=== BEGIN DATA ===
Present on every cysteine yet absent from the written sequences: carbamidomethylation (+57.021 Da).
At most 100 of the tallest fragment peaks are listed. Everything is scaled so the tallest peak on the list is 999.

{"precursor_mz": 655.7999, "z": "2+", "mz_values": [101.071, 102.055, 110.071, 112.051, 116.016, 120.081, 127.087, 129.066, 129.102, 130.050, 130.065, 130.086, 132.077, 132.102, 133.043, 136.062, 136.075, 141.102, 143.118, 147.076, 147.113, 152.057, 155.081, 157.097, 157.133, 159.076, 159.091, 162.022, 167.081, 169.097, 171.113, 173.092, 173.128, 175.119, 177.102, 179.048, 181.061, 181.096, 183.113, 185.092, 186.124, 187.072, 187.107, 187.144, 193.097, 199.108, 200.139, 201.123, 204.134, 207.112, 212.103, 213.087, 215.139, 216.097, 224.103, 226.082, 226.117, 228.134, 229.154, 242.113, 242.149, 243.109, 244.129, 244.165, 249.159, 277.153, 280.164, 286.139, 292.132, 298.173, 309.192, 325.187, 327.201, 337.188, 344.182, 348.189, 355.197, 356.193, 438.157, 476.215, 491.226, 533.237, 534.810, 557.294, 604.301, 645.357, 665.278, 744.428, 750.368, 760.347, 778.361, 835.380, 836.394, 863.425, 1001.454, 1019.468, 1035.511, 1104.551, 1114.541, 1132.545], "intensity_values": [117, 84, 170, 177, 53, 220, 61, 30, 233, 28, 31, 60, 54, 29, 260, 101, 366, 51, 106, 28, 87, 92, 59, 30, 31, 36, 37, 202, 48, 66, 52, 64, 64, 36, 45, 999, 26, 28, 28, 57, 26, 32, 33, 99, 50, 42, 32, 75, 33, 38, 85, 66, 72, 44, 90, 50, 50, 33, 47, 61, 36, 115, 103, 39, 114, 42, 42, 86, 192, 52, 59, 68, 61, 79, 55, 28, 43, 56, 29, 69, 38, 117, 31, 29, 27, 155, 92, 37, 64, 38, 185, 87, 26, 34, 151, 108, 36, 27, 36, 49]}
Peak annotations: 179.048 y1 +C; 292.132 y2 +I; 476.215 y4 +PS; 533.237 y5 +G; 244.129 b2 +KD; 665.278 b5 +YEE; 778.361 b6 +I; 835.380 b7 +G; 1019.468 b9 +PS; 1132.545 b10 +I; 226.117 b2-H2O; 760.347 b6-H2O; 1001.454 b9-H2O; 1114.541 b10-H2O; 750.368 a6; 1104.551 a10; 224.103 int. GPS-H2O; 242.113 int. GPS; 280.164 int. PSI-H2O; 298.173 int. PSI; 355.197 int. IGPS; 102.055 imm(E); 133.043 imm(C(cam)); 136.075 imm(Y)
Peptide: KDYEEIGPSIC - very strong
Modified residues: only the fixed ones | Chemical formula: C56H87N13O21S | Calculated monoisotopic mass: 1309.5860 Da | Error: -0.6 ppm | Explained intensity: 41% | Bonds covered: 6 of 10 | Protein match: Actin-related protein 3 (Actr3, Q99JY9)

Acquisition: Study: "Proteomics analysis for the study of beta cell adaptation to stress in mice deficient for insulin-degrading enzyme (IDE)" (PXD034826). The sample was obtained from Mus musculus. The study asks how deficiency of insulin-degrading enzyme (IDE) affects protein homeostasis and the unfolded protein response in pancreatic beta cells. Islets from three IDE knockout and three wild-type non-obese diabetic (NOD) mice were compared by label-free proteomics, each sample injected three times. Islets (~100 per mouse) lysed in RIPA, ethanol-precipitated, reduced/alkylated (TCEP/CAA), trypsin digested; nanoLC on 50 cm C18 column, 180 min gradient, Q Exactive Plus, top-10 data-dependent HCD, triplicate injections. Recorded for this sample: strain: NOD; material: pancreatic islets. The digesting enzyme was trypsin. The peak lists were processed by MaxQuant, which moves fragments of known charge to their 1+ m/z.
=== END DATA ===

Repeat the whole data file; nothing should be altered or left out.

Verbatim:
Present on every cysteine yet absent from the written sequences: carbamidomethylation (+57.021 Da).
At most 100 of the tallest fragment peaks are listed. Everything is scaled so the tallest peak on the list is 999.

{"precursor_mz": 655.7999, "z": "2+", "mz_values": [101.071, 102.055, 110.071, 112.051, 116.016, 120.081, 127.087, 129.066, 129.102, 130.050, 130.065, 130.086, 132.077, 132.102, 133.043, 136.062, 136.075, 141.102, 143.118, 147.076, 147.113, 152.057, 155.081, 157.097, 157.133, 159.076, 159.091, 162.022, 167.081, 169.097, 171.113, 173.092, 173.128, 175.119, 177.102, 179.048, 181.061, 181.096, 183.113, 185.092, 186.124, 187.072, 187.107, 187.144, 193.097, 199.108, 200.139, 201.123, 204.134, 207.112, 212.103, 213.087, 215.139, 216.097, 224.103, 226.082, 226.117, 228.134, 229.154, 242.113, 242.149, 243.109, 244.129, 244.165, 249.159, 277.153, 280.164, 286.139, 292.132, 298.173, 309.192, 325.187, 327.201, 337.188, 344.182, 348.189, 355.197, 356.193, 438.157, 476.215, 491.226, 533.237, 534.810, 557.294, 604.301, 645.357, 665.278, 744.428, 750.368, 760.347, 778.361, 835.380, 836.394, 863.425, 1001.454, 1019.468, 1035.511, 1104.551, 1114.541, 1132.545], "intensity_values": [117, 84, 170, 177, 53, 220, 61, 30, 233, 28, 31, 60, 54, 29, 260, 101, 366, 51, 106, 28, 87, 92, 59, 30, 31, 36, 37, 202, 48, 66, 52, 64, 64, 36, 45, 999, 26, 28, 28, 57, 26, 32, 33, 99, 50, 42, 32, 75, 33, 38, 85, 66, 72, 44, 90, 50, 50, 33, 47, 61, 36, 115, 103, 39, 114, 42, 42, 86, 192, 52, 59, 68, 61, 79, 55, 28, 43, 56, 29, 69, 38, 117, 31, 29, 27, 155, 92, 37, 64, 38, 185, 87, 26, 34, 151, 108, 36, 27, 36, 49]}
Peak annotations: 179.048 y1 +C; 292.132 y2 +I; 476.215 y4 +PS; 533.237 y5 +G; 244.129 b2 +KD; 665.278 b5 +YEE; 778.361 b6 +I; 835.380 b7 +G; 1019.468 b9 +PS; 1132.545 b10 +I; 226.117 b2-H2O; 760.347 b6-H2O; 1001.454 b9-H2O; 1114.541 b10-H2O; 750.368 a6; 1104.551 a10; 224.103 int. GPS-H2O; 242.113 int. GPS; 280.164 int. PSI-H2O; 298.173 int. PSI; 355.197 int. IGPS; 102.055 imm(E); 133.043 imm(C(cam)); 136.075 imm(Y)
Peptide: KDYEEIGPSIC - very strong
Modified residues: only the fixed ones | Chemical formula: C56H87N13O21S | Calculated monoisotopic mass: 1309.5860 Da | Error: -0.6 ppm | Explained intensity: 41% | Bonds covered: 6 of 10 | Protein match: Actin-related protein 3 (Actr3, Q99JY9)

Acquisition: Study: "Proteomics analysis for the study of beta cell adaptation to stress in mice deficient for insulin-degrading enzyme (IDE)" (PXD034826). The sample was obtained from Mus musculus. The study asks how deficiency of insulin-degrading enzyme (IDE) affects protein homeostasis and the unfolded protein response in pancreatic beta cells. Islets from three IDE knockout and three wild-type non-obese diabetic (NOD) mice were compared by label-free proteomics, each sample injected three times. Islets (~100 per mouse) lysed in RIPA, ethanol-precipitated, reduced/alkylated (TCEP/CAA), trypsin digested; nanoLC on 50 cm C18 column, 180 min gradient, Q Exactive Plus, top-10 data-dependent HCD, triplicate injections. Recorded for this sample: strain: NOD; material: pancreatic islets. The digesting enzyme was trypsin. The peak lists were processed by MaxQuant, which moves fragments of known charge to their 1+ m/z.